Linsanity and all that it was in this city was downright amazing. It captured this city's attention coming off the high of another Giants Super Bowl, and carried us into into Spring Training. I loved Linsanity. In fact yours truly even got wrapped in it as well (All-Lin On Jeremy Linsanity) (All-Lin On Jeremy Linsanity Part II) (Pondering Picture #18). It is definitely a time that all Knicks fans will never forget as it provided us an infusion of hope during a time when things looked very bleak.
However, with the recent developments of the "poison pill" offer sheet from the Houston Rockets to Jeremy Lin of three years, twenty-five million dollars, I realized it was time for me to separate Jeremy Lin the player from Linsanity.
Since the first offer sheet was announced, I've gone back and forth on whether the Knicks should bring back Lin. For days I debated on whether matching the offer was in the best interest of the team heading forward, especially as Knicks GM, Glen Grunwald, began filling the roster with veterans. The message was very clear - this is a win-now team. And with a window that looks to be open for three to four years to do something special, the Knicks had to go for it. The future was now. No holding back. No question marks.
And Jeremy Lin is a huge - HUGE - question mark!
Despite the Lin-decision (sorry, have to get what's left of the Lin puns out of my system), I still felt the initial offer of three years, twenty million dollars was steep, but a decent risk.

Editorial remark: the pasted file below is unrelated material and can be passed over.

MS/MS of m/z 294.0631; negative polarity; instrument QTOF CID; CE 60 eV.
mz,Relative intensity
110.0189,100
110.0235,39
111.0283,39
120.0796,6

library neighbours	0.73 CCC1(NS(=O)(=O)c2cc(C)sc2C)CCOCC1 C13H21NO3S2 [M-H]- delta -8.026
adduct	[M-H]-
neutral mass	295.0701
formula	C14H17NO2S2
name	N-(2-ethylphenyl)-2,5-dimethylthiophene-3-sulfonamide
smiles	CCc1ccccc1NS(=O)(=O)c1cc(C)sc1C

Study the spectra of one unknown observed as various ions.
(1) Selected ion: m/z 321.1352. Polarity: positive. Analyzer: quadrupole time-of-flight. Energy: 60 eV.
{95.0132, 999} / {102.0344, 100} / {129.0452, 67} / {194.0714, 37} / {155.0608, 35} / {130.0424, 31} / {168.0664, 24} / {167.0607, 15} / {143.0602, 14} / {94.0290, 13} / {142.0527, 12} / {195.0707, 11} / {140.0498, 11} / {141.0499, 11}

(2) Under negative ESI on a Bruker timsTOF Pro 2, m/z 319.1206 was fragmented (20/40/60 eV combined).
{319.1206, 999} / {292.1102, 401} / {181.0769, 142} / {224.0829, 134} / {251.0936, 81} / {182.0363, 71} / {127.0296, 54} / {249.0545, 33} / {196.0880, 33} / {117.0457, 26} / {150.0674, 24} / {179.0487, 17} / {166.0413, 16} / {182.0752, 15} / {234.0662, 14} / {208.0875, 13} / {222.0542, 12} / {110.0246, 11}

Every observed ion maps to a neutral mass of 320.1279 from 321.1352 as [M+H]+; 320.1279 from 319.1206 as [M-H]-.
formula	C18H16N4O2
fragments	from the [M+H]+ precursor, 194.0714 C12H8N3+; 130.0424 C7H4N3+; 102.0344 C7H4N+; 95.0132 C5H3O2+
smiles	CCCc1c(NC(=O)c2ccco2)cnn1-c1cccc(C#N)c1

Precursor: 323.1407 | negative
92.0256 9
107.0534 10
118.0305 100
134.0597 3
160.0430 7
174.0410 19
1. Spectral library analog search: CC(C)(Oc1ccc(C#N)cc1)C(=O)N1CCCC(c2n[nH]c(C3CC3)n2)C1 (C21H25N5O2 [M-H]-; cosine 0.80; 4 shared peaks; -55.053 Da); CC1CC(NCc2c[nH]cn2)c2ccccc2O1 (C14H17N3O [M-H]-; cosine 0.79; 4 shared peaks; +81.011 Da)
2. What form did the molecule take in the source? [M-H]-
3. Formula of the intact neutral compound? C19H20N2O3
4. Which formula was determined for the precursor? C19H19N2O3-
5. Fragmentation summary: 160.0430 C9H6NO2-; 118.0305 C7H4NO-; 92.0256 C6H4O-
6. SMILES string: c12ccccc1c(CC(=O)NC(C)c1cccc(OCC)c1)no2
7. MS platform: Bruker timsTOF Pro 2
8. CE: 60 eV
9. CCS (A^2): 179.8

However, once this story quickly unraveled with Houston increasing the offer and my beloved Knicks landing Raymond Felton and Kurt Thomas (Gotta love Dirty Kurty!) in a sign-and-trade with Portland, I realized that the Knicks never wanted to bring Lin back all along.
From their pursuit of Steve Nash; Jason Kidd; the Argentinian veteran, Pablo Prigioni, and eventually Raymond Felton, the Knicks, like many top level NBA scouts around the league, believe Lin's ceiling is not as high as we dreamed of during Linsanity.
During a time when most are criticizing the Knicks for this decision (which, honestly, they would have done if they matched this deal as the Kicks are the most damned if they do, damned if they don't franchise in sports), finally, this front office made a sound, reasonable, and fiscally responsible call.
Over the last few days, all of the theories about Lin's marketability and external financial advantages were proven to be myths by many sports business analysts, including the well known, Darren Rovell.
At a more reasonable price, the Knicks solidified their back court with veteran point guards that can control an offense and will be able to make it all work with some misfit pieces (Hello Carmelo and Amar'e!) on the court.
And I'm sure many of you DP devotees have it in the back of your mind as you are reading this, so since I've mentioned it before, I'll just come forth with it again - I'm a big fan of Raymond Felton. I loved his first stint here in NY, and I think he'll be motivated enough again to get himself back in shape and rekindle that unstoppable pick-and roll chemistry that almost made him an all-star, and made Amar'e Stoudemire into an MVP candidate in 2010.
However, the biggest factor that has won me over in agreeing to let Lin go was this question raised by Stephen A. Smith on the Stephen A. and Ryan Rucco Show on 98.7FM ESPN NY:
"Is Lin the difference in making the Knicks a Championship team?"